Have you ever found yourself staring into a half-filled cup of water at a straw--wondering what kind of kooky laws light obeys that can result in this shattered view? Maybe not, but I bet Xiquan Cui and colleagues at Caltech have.
In their most recent article, published an article in the Proceedings of the National Academy of Sciences (PNAS), they image Caenorhabditis elegans (a nematode) without using lenses.
The image here (click for larger version) demonstrates pretty amazingly that this novel imaging technique outshines an optical microscope. Besides, the tiny fluid based magnifiers are much cheaper and don't rely on any kind of "miniaturization" technique. Within microfluidics, it's usually a good idea to start small and stay small.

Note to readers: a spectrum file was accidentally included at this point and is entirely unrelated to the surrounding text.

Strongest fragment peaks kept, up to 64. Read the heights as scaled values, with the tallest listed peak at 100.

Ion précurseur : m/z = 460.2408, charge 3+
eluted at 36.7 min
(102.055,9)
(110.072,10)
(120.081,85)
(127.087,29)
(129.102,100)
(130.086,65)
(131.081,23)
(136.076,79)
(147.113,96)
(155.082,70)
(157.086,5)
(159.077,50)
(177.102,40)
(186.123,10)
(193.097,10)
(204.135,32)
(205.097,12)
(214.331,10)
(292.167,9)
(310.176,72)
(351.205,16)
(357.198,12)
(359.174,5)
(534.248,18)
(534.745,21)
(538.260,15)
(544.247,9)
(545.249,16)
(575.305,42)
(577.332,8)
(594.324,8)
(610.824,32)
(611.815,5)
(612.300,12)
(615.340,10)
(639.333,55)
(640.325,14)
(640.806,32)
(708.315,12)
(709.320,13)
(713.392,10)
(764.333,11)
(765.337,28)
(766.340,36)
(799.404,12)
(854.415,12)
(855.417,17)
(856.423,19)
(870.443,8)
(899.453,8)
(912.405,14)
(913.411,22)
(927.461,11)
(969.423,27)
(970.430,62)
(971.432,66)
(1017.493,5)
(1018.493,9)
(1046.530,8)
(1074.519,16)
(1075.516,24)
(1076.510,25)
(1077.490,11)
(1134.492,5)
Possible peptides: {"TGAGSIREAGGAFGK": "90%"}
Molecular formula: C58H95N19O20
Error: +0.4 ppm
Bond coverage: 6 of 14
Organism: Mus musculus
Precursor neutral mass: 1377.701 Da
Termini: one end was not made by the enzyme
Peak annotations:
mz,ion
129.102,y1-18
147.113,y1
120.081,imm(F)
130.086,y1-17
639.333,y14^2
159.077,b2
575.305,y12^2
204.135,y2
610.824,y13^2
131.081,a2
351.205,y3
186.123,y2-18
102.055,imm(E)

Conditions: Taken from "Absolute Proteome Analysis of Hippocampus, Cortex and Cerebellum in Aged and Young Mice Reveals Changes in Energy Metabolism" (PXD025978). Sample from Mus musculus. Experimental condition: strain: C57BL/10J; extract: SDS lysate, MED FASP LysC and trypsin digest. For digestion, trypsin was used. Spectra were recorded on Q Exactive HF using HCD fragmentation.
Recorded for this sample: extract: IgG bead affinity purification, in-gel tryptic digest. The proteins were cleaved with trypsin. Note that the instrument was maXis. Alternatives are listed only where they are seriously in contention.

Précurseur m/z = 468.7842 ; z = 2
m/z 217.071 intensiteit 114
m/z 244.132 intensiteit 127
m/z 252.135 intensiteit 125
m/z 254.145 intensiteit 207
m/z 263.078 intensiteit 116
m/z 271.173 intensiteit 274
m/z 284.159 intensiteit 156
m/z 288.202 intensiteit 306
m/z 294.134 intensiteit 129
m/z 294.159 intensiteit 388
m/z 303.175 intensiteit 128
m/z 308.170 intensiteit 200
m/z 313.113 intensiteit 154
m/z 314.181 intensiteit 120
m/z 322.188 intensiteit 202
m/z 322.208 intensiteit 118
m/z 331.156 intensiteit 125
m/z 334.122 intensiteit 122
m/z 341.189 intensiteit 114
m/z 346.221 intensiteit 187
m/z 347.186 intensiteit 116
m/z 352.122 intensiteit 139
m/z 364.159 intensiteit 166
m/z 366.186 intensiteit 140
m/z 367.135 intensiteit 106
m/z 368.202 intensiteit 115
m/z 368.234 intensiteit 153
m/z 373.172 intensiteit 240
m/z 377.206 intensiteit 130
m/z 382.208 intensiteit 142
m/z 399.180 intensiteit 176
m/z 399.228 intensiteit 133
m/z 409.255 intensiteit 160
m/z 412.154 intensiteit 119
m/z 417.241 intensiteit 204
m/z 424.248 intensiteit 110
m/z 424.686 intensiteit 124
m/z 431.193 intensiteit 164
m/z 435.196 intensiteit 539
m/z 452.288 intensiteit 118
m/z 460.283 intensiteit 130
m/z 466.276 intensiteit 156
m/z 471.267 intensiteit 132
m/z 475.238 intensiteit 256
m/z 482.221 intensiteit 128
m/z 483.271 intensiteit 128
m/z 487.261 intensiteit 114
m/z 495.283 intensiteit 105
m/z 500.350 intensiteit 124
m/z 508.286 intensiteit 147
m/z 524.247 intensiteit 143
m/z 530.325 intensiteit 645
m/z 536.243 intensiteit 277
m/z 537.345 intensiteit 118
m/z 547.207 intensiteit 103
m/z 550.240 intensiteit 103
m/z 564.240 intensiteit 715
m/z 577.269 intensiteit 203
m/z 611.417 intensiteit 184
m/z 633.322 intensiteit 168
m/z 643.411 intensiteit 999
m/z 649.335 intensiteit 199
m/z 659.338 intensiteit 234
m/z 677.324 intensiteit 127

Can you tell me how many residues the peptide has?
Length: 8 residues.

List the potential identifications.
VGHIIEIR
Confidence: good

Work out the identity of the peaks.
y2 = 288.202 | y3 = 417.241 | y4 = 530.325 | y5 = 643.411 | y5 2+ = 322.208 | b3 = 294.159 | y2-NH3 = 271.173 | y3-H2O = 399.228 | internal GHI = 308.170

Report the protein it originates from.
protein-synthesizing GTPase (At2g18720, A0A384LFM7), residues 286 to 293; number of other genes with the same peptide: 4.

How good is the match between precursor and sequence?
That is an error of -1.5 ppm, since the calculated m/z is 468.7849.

The authors claim that this new technologydubbed "optoﬂuidic microscopy""can signiﬁcantly address a range of biomedical and bioscience needs and engender new microscope applications." That actually sounds a bit modest on their part. I might go so far as to suggest they've contributed significantly to microfluidics.
X. Cui, L. M. Lee, X. Heng, W. Zhong, P. W. Sternberg, D. Psaltis, C. Yang (2008). Lensless high-resolution on-chip optofluidic microscopes for Caenorhabditis elegans and cell imaging Proceedings of the National Academy of Sciences, 105 (31), 10670-10675 DOI: 10.1073/pnas.0804612105